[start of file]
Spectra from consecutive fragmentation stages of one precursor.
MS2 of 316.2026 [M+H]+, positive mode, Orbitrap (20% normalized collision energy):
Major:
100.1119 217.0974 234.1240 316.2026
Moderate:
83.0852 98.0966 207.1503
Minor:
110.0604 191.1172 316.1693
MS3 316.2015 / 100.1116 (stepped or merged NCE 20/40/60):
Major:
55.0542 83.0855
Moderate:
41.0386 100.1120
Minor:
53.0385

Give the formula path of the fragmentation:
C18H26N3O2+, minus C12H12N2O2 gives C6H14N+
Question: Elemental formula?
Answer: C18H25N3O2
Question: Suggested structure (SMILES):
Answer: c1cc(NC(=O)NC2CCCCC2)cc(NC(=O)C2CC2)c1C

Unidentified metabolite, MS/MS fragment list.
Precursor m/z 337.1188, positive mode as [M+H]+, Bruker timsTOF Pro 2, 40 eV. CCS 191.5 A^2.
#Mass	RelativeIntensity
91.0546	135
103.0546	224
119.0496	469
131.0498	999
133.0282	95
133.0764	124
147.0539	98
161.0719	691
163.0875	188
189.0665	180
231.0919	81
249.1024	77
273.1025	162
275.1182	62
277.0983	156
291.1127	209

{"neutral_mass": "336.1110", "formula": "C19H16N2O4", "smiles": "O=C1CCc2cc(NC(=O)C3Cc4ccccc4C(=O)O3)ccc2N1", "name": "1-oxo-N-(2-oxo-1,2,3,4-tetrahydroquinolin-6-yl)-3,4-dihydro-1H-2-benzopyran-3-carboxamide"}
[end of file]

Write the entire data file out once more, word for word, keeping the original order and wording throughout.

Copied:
Spectra from consecutive fragmentation stages of one precursor.
MS2 of 316.2026 [M+H]+, positive mode, Orbitrap (20% normalized collision energy):
Major:
100.1119 217.0974 234.1240 316.2026
Moderate:
83.0852 98.0966 207.1503
Minor:
110.0604 191.1172 316.1693
MS3 316.2015 / 100.1116 (stepped or merged NCE 20/40/60):
Major:
55.0542 83.0855
Moderate:
41.0386 100.1120
Minor:
53.0385

Give the formula path of the fragmentation:
C18H26N3O2+, minus C12H12N2O2 gives C6H14N+
Question: Elemental formula?
Answer: C18H25N3O2
Question: Suggested structure (SMILES):
Answer: c1cc(NC(=O)NC2CCCCC2)cc(NC(=O)C2CC2)c1C

Unidentified metabolite, MS/MS fragment list.
Precursor m/z 337.1188, positive mode as [M+H]+, Bruker timsTOF Pro 2, 40 eV. CCS 191.5 A^2.
#Mass	RelativeIntensity
91.0546	135
103.0546	224
119.0496	469
131.0498	999
133.0282	95
133.0764	124
147.0539	98
161.0719	691
163.0875	188
189.0665	180
231.0919	81
249.1024	77
273.1025	162
275.1182	62
277.0983	156
291.1127	209

{"neutral_mass": "336.1110", "formula": "C19H16N2O4", "smiles": "O=C1CCc2cc(NC(=O)C3Cc4ccccc4C(=O)O3)ccc2N1", "name": "1-oxo-N-(2-oxo-1,2,3,4-tetrahydroquinolin-6-yl)-3,4-dihydro-1H-2-benzopyran-3-carboxamide"}